The Pamphlet Collection of Sir Robert Stout: Volume 71
Rising and Falling Prices—Effects
Rising and Falling Prices—Effects.
If it be true, and from the evidence adduced there is no longer room to question the fact, that moneys made exclusively of the precious metals do continually rise in purchasing power, between the discovery of one great mining country and another—when their purchasing power suddenly falls, to be again restored when the product of the mines shall have disappeared—then the connection of such moneys with, and their influence upon civilisation is evident. A continued "fall of prices," not alone of farm products and manufactures, but also of lands and services, works constant injury to the agricultural, manufacturing and labouring classes, while at the same time it confers unjust and enormous benefits upon lenders of money and the recipients of fixed incomes from rents and loans—because such incomes continually become enormously enhanced in purchasing power. Prom this cause ensued the exclusive enjoyment of wealth by the landlords and money-binders of decaying Rome—of the middle ages—of the period preceding the American and French Revolution—and again by the same class of the present day. These iniquitable rewards which rob the hard earnings of industry and labour, and enrich a privileged class are the economic result of a monetary system, having its basis on a fluctuating metal, and subject to the control and monopoly of great capitalists and bankers, and when in operation for long periods of time eat like a canker into the body-politic, and entirely change the form of its development.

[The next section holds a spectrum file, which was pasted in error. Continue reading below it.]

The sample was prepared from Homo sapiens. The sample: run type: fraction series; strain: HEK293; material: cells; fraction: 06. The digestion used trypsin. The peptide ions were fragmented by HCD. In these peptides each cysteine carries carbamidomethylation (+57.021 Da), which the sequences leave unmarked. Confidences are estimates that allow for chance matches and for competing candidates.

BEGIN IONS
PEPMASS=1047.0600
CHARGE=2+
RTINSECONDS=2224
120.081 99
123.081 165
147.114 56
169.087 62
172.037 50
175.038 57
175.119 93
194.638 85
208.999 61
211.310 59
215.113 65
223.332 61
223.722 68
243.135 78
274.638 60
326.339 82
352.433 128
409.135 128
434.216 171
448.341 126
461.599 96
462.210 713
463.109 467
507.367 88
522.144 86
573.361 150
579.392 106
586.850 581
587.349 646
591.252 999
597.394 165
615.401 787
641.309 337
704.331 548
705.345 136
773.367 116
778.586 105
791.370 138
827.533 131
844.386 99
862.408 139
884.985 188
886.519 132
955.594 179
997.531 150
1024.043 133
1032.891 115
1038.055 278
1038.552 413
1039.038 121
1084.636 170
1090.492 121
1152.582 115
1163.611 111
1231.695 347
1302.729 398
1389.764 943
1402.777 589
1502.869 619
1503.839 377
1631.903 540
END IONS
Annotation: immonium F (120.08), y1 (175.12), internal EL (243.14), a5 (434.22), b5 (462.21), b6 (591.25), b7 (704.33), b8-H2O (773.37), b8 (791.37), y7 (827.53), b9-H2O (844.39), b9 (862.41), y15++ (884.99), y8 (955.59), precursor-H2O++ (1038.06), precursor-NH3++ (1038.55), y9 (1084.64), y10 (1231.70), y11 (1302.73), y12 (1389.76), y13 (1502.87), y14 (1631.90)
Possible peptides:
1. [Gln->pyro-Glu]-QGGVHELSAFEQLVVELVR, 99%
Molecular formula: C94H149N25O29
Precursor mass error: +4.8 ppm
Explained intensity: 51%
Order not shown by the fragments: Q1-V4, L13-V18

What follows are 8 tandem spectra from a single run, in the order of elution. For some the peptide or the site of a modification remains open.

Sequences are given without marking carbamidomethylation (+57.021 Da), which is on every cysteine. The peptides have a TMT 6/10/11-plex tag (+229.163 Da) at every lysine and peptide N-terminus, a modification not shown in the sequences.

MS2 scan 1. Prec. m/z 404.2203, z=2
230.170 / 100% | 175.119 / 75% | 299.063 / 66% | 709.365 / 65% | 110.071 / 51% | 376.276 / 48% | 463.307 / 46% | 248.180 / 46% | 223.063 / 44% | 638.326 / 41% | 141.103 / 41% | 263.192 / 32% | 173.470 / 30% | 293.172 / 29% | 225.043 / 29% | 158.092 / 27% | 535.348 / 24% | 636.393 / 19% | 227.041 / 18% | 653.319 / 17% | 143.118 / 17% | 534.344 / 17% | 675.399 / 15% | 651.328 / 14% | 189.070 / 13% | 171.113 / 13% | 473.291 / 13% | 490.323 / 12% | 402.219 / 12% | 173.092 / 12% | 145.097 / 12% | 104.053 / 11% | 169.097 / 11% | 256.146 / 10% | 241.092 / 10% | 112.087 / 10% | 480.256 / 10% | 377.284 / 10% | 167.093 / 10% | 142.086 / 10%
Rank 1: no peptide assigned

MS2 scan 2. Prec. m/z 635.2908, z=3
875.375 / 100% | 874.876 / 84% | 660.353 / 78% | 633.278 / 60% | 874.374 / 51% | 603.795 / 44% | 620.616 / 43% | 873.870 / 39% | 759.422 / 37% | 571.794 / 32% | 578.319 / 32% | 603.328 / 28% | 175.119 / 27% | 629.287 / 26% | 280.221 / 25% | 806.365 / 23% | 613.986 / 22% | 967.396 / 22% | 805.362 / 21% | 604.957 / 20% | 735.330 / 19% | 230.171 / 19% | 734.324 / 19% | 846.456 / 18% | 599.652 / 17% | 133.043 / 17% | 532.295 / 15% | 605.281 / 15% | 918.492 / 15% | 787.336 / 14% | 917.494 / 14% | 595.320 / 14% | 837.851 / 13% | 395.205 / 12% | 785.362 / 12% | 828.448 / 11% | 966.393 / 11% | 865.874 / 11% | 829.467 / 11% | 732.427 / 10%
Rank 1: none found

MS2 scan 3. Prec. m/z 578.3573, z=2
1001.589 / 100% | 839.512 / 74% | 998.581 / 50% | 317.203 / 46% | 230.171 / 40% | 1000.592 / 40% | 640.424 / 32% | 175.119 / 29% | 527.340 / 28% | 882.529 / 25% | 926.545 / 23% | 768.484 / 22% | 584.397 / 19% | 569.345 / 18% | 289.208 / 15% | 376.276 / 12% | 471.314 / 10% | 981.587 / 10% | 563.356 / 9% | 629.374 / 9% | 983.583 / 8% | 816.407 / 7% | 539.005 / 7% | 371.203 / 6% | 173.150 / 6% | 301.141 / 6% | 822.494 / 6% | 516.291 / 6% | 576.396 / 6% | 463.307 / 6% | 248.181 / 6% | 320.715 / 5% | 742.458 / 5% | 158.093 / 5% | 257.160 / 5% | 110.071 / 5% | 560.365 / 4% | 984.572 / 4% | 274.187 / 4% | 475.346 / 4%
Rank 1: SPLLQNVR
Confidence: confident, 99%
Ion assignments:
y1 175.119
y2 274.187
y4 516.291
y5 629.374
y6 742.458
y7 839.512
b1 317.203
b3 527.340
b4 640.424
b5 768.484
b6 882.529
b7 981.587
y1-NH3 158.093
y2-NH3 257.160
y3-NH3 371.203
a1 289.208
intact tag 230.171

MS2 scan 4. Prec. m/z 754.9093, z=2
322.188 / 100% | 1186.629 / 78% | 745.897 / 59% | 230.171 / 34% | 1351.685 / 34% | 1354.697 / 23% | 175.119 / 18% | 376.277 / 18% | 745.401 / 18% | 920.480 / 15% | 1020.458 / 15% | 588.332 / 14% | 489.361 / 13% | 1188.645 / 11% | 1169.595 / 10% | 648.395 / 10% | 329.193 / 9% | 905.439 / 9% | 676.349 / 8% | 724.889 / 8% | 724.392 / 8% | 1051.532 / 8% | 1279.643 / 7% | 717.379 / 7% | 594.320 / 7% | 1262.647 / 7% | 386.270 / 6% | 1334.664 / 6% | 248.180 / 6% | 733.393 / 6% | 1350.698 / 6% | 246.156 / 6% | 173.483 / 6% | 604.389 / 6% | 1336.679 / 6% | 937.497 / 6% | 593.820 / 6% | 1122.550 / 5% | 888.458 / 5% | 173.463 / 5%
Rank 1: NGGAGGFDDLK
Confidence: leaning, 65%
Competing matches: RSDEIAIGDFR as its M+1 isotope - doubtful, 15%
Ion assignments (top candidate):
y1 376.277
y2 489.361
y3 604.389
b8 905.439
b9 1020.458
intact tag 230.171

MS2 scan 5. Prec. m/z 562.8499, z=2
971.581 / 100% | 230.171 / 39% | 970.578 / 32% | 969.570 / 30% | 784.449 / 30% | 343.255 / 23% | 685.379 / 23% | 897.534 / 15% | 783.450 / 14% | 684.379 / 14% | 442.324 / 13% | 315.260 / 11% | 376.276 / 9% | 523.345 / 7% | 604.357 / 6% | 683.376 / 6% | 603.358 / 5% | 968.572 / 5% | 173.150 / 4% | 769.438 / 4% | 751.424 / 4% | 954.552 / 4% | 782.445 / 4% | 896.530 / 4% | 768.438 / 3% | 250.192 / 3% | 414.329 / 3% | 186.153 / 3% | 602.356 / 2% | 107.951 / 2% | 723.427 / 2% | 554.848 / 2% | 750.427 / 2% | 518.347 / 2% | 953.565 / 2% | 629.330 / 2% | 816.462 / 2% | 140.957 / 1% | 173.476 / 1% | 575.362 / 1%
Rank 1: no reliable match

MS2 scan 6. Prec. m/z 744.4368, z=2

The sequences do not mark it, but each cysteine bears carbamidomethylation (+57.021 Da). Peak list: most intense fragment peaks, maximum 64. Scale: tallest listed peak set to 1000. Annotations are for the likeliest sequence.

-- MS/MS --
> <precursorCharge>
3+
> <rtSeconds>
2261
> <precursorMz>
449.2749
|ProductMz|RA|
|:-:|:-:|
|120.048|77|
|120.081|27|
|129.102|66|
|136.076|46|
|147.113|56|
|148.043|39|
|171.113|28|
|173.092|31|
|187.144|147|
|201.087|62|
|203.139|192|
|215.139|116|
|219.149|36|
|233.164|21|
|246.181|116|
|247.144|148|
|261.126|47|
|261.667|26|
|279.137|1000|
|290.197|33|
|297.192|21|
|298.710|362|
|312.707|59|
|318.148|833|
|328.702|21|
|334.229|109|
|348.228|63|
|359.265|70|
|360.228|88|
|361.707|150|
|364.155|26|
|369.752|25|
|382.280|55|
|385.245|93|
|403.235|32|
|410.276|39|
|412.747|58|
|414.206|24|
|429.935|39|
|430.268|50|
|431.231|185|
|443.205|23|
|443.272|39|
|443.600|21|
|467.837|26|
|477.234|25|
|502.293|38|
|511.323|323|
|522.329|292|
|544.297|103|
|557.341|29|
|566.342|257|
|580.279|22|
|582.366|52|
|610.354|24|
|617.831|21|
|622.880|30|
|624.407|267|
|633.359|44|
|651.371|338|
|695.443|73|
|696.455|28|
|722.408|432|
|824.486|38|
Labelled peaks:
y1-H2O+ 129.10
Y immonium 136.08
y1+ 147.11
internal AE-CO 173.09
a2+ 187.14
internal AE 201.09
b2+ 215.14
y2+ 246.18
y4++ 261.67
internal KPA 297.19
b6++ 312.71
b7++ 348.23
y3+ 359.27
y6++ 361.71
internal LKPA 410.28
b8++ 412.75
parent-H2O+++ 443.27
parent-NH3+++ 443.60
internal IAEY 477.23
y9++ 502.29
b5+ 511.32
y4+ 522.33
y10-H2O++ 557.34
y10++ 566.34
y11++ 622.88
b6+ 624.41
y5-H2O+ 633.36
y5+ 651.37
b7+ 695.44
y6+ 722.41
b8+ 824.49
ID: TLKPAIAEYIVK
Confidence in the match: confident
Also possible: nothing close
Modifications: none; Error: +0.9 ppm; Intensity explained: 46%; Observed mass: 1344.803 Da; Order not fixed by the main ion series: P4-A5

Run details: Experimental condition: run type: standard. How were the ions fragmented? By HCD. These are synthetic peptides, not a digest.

It will be seen from the foregoing historical facts that not high but "rising prices" have invariably been followed by progress—and not low but "falling prices" have been invariably followed by decay; and that those intervals of progress or decay thus offer the only solu- page 25 tion to an otherwise unaccountable phenomenon. In every instance, these were intervals of increasing moneys and rising prices, or decreasing moneys and falling prices. The same correspondence be-tween these occurrences, which Hume observed in the affairs of Europe, and Alison in those of Rome, is to be found in the history of every country.
The influence of a slowly rising currency in promoting the Halcyon Age of Elizabeth and Louis XIV., and again the period following 1851—of a slowly falling currency in bringing into relief those social abuses and ulcers which led to the French revolution;—and the influences of a "limitless currency," intensifying the excesses of the Reign of Terror.
That the advance or retardation of social progress and freedom in States have invariably been marked by the rise and fall of the measure of value; and when the causes come to be examined, they will be found in the relation—of money to prices—of prices to trade—of trade to prosperity and adversity—and of these conditions to social progress or decay.